Baird's beaked whale is found in the North Pacific Ocean, the Sea of Japan and the southern part of the Sea of Okhotsk. They appear to prefer seas over steep cliffs at the edge of the continental shelf, but are known to migrate to oceanic islands and to near shore waters where deep cliffs locate next to landmasses such as at Rishiri Island and in Tsugaru Strait, Shiretoko Peninsula, Tokyo Bay, and Toyama Bay. Specimens have been recorded as far north as the Bering Sea and as far south as the Baja California Peninsula. They are also found on the east side and the southern islands (Izu and Bonin Islands) of Japan on the west although it is unclear whether records at these islands are of Berardius bairdii. Southern limits of historical occurrences in east Asian were unclear, while there had been either a stranding or a catch in East China Sea at Zhoushan Islands in the 1950s, and was a disentanglement at Kamae, Ōita. Whales off the east coast of North America seems to approach coasts less frequently than in the western North Pacific, but they may travel further south than in Japan. Historical distributions of southward migrations or vagrants in Asian waters are unknown as the whales wintering from Bōsō Peninsula and in Tokyo Bay to Sagami Bay and around Izu Ōshima have been severely depleted or nearly wiped out by modern whaling (recently whalers shifted their major hunting grounds from Bōsō Peninsula to further north due to the very small numbers of whales still migrating to the former habitats). Within the Sea of Japan, the first scientific approaches to the species were made in Peter the Great Gulf, and the whales can widely distribute more on Japanese archipelago from west of Rebun Island to west of Oki Islands on unknown regularities, and major whaling grounds were in Toyama Bay and Oshima Peninsula.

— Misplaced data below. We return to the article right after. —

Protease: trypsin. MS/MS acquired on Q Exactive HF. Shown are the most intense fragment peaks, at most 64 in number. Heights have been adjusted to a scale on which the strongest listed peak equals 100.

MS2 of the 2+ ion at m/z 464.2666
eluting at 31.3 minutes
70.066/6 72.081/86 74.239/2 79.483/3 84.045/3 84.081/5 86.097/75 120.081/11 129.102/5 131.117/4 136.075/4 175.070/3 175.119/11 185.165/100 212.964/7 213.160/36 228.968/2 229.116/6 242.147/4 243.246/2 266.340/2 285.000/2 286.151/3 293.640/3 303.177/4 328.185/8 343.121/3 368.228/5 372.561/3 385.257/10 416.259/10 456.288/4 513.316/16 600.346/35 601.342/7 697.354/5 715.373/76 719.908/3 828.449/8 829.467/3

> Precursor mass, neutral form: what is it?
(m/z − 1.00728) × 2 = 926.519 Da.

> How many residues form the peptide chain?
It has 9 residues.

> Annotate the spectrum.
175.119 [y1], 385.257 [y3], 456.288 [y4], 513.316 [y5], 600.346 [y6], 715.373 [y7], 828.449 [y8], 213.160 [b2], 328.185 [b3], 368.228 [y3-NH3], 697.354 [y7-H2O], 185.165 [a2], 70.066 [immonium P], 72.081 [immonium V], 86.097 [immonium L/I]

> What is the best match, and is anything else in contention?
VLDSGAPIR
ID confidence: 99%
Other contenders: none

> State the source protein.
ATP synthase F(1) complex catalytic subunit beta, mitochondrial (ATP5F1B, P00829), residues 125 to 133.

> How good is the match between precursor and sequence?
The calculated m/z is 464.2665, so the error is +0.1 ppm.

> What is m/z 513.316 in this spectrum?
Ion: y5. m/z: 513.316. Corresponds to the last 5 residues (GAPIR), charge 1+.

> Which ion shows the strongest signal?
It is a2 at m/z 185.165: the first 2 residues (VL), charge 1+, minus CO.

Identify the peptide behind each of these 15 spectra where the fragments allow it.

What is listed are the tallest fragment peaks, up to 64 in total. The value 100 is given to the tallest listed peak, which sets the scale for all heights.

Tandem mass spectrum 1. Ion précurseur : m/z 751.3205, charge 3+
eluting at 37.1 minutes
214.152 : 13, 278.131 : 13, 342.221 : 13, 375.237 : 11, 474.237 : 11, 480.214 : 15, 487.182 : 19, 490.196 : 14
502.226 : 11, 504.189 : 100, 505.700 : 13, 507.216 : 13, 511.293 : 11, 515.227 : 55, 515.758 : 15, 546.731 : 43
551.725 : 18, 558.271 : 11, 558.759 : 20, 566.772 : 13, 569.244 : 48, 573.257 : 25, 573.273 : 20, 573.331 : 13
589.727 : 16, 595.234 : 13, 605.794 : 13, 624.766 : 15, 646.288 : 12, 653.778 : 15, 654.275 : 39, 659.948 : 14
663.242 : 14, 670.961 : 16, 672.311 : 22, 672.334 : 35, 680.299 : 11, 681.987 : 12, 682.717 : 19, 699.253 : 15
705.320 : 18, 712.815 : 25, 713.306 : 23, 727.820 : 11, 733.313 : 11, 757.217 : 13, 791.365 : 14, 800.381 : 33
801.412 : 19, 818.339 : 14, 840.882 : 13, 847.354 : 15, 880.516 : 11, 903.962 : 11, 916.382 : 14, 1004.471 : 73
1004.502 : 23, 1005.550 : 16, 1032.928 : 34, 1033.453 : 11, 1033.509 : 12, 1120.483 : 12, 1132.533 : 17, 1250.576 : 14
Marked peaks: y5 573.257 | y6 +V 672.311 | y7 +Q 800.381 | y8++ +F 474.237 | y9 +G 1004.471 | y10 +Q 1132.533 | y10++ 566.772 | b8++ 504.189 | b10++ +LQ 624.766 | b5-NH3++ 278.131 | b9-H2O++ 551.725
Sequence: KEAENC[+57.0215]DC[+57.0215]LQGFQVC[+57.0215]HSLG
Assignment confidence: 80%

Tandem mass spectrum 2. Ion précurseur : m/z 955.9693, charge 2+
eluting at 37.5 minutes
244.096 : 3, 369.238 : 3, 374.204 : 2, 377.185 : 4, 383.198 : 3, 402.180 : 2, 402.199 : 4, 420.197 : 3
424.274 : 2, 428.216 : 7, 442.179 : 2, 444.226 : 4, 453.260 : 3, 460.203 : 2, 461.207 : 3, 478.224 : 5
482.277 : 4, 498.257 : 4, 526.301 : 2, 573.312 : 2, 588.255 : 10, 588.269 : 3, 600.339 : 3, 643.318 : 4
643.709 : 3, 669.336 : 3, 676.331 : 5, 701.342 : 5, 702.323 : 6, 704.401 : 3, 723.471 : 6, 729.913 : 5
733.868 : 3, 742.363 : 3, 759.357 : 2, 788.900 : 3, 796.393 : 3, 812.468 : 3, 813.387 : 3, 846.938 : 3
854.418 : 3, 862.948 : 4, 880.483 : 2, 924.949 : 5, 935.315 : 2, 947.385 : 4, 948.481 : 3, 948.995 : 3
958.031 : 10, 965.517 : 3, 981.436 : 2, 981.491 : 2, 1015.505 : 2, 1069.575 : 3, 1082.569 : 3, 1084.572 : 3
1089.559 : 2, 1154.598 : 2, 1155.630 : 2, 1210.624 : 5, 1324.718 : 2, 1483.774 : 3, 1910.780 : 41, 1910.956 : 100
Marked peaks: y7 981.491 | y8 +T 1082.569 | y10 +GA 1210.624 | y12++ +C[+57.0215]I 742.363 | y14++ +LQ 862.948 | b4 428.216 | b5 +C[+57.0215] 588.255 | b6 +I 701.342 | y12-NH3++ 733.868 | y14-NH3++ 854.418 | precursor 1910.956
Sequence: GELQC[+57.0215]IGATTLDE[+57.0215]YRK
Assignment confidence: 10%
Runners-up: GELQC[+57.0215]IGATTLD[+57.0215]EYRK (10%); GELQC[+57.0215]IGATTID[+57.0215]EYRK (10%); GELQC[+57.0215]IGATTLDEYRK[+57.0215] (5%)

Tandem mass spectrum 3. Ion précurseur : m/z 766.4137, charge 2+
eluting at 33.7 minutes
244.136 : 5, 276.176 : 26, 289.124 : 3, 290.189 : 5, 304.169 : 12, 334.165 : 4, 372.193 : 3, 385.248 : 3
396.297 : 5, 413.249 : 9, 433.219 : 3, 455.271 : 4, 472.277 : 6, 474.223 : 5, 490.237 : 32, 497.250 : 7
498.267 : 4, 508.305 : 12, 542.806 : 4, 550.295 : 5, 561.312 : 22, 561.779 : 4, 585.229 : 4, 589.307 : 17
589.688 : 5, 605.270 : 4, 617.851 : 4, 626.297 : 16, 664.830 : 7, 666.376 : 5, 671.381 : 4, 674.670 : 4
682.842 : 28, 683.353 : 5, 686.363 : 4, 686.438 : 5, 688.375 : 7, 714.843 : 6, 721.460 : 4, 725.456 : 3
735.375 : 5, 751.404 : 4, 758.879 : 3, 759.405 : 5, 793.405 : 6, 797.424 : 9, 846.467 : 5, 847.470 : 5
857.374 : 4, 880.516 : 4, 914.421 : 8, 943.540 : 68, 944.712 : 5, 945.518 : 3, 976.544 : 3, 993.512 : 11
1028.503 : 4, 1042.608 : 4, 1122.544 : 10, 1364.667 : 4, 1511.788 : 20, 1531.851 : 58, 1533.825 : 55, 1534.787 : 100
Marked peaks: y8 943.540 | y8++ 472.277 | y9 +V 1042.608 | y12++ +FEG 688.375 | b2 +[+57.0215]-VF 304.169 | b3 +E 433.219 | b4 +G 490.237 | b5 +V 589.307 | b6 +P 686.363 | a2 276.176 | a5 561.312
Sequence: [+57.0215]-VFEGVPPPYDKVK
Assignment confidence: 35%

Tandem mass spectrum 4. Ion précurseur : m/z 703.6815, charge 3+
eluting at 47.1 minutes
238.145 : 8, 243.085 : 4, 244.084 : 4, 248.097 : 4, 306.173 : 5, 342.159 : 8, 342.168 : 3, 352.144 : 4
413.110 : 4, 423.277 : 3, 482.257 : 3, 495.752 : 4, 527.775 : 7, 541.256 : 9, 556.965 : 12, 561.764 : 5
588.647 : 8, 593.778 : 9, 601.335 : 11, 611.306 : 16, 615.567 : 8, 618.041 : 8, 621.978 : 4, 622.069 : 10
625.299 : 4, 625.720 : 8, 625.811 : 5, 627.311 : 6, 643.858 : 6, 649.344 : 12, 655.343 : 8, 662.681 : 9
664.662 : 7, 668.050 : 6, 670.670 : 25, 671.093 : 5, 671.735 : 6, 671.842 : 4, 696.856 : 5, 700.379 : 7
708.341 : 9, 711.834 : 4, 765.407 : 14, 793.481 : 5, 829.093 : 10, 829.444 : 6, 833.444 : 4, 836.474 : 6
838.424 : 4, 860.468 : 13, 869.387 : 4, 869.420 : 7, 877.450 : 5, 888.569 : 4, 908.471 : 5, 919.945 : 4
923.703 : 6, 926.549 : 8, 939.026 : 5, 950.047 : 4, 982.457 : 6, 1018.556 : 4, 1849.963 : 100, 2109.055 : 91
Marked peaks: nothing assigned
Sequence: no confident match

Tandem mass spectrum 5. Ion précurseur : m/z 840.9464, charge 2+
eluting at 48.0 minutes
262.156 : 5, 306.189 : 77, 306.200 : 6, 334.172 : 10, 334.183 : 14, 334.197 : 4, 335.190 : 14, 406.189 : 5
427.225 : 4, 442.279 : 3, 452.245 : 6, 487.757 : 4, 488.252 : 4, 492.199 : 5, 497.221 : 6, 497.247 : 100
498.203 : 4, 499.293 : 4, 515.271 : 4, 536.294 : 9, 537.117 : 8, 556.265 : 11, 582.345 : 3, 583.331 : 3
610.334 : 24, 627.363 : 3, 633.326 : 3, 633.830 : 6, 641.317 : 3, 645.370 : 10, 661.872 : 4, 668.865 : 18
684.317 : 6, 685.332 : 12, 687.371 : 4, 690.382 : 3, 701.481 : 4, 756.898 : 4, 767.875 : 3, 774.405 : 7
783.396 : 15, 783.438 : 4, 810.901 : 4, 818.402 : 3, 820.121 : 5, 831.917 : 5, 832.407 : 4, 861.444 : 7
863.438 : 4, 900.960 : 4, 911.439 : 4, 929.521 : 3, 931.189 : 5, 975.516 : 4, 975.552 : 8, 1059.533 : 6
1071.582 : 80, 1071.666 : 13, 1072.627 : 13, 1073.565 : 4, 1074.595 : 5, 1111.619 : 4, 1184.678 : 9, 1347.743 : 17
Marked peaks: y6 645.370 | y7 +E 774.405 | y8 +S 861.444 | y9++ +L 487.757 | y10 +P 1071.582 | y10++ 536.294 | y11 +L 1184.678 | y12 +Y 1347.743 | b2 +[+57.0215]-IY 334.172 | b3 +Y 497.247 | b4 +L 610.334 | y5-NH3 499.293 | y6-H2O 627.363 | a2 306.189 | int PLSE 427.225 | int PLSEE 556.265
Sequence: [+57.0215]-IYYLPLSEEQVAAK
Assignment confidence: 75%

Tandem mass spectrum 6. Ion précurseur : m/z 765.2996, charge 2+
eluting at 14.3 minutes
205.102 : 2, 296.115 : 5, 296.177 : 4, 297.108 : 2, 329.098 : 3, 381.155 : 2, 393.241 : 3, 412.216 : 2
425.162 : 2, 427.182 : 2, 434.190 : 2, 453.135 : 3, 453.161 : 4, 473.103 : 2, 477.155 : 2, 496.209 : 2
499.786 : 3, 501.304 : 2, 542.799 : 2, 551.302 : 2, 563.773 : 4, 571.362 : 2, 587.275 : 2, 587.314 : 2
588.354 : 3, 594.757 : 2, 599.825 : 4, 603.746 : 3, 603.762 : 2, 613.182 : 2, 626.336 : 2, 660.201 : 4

The historic and current status of the northern species in northwestern coastal Pacific outside the Japanese EEZ are vague, especially within North and South Korea and China. Some groups still survive in the Japanese archipelago but are under serious threat by commercial whaling activities. The species is not thought to occur in Chinese waters (or at least is not resident), and the origin of a skeletal specimen at the Zhejiang Museum of Natural History, although claimed to be national, is unreliable. However, archaeological and capture records by Japanese whalers suggest that there may have been historical migrant groups of Baird's beaked whales that once regularly reached the Yellow and Bohai Seas, especially around the island of Lingshan off Jiaozhou Bay and off Dalian, at least until the mid-16th century, until being wiped out by Japanese whalers. This may have included regions at least as far south as the Zhoushan archipelago. See also Wildlife of China for natural histories of large cetaceans in this region. 12 individuals were caught as by-catch along the east coasts of the Korean Peninsula between 1996 and 2012.